Today I completed this gouache painting of a monarch butterfly. As I worked, I marveled at the beauty of this tenacious little creature. I live in Alabama near the Gulf of Mexico, directly on the monarchs’ migratory path. I have seen clouds of fluttering orange butterflies struggling out across the breakers, directly into the wind, headed for the distant horizon and their overwintering home in the mountains of southern Mexico. It seems miraculous to me that they can skim over the rough water for hundreds and hundreds of miles, often on the final leg of a 2,000-mile journey that began in August up near the Canadian border. Navigating by a mysterious combination of circadian rhythm and celestial reckoning, the monarch traces the route followed by millions of his ancestors before him.
When I was a child, monarch season meant that our beaches were under an orange-and-black invasion for several weeks each autumn. The butterflies were everywhere. Today, the numbers have diminished to the point that the migration sometimes passes unnoticed… and, if a widely accepted climate model proves to be correct, the monarch may vanish entirely within the next 50 years. If my great-grandchildren never see America’s national insect (and, incidentally, Alabama’s state insect as well) it will be because two things happened:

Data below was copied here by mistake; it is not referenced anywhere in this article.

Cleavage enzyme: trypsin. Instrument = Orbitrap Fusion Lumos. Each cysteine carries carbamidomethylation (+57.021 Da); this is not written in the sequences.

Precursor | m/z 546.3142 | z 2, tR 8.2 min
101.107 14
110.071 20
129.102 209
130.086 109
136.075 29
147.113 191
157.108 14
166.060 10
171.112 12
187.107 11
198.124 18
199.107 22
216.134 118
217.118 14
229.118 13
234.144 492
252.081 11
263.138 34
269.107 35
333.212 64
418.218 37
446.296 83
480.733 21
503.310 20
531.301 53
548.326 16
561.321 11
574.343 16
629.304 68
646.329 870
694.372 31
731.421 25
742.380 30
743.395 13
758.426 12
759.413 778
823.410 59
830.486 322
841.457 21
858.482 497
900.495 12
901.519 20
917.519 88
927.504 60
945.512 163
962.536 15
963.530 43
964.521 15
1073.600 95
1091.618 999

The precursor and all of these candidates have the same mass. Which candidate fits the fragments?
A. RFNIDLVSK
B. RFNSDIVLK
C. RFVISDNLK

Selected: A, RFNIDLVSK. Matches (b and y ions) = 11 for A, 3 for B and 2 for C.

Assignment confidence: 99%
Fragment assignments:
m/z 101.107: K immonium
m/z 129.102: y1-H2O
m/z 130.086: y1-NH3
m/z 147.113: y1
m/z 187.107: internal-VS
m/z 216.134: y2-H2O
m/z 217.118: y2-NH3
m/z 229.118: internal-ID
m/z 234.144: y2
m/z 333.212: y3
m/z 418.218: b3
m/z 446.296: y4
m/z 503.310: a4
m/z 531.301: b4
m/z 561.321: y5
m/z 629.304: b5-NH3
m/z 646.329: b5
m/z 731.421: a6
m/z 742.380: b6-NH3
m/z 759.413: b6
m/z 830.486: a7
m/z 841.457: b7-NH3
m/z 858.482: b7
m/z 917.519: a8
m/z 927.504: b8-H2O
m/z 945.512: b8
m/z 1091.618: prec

First, the galloping development of waterfront real estate has eliminated the monarch’s sole food source. Milkweed, deemed a nuisance weed, is systematically eradicated during the landscaping process. The coastal “way stations” where butterflies rested before flying out to sea have become rare. Even worse, development brings indiscriminate spraying of herbicides and insecticides alike, and these poisons take a toll on the monarch population.
The second threat to the monarch’s survival is climate change. The butterflies require cool, dry conditions to survive their winter months in the highlands of Mexico — but scientists predict a climate shift that would dump increasing amounts of rain on the dormant monarchs. Already, changing weather patterns have brought unprecedented freezing winter rains to the monarchs’ Mexican forests. Soaked butterflies die off quickly in the chilly mountain air; two years ago a storm killed 70 percent of overwintering monarchs. Combine the destabilized climate with frequent illegal logging of the fir groves where they winter, and you have a recipe for butterfly disaster. Several respected researchers estimate that the last monarchs could be gone for good by 2050, when precipitation levels in their winter home are predicted to triple.
There’s a great deal to admire in the monarch: beauty, persistence, the ability to transform oneself and emerge to take on the wide world. Here is an ideal symbol of renewal and fresh hope — the hope that we can find equitable ways to save some milkweed, save some Mexican mountain fir trees, save a remarkable buttefly species for our children’s children to know and to love.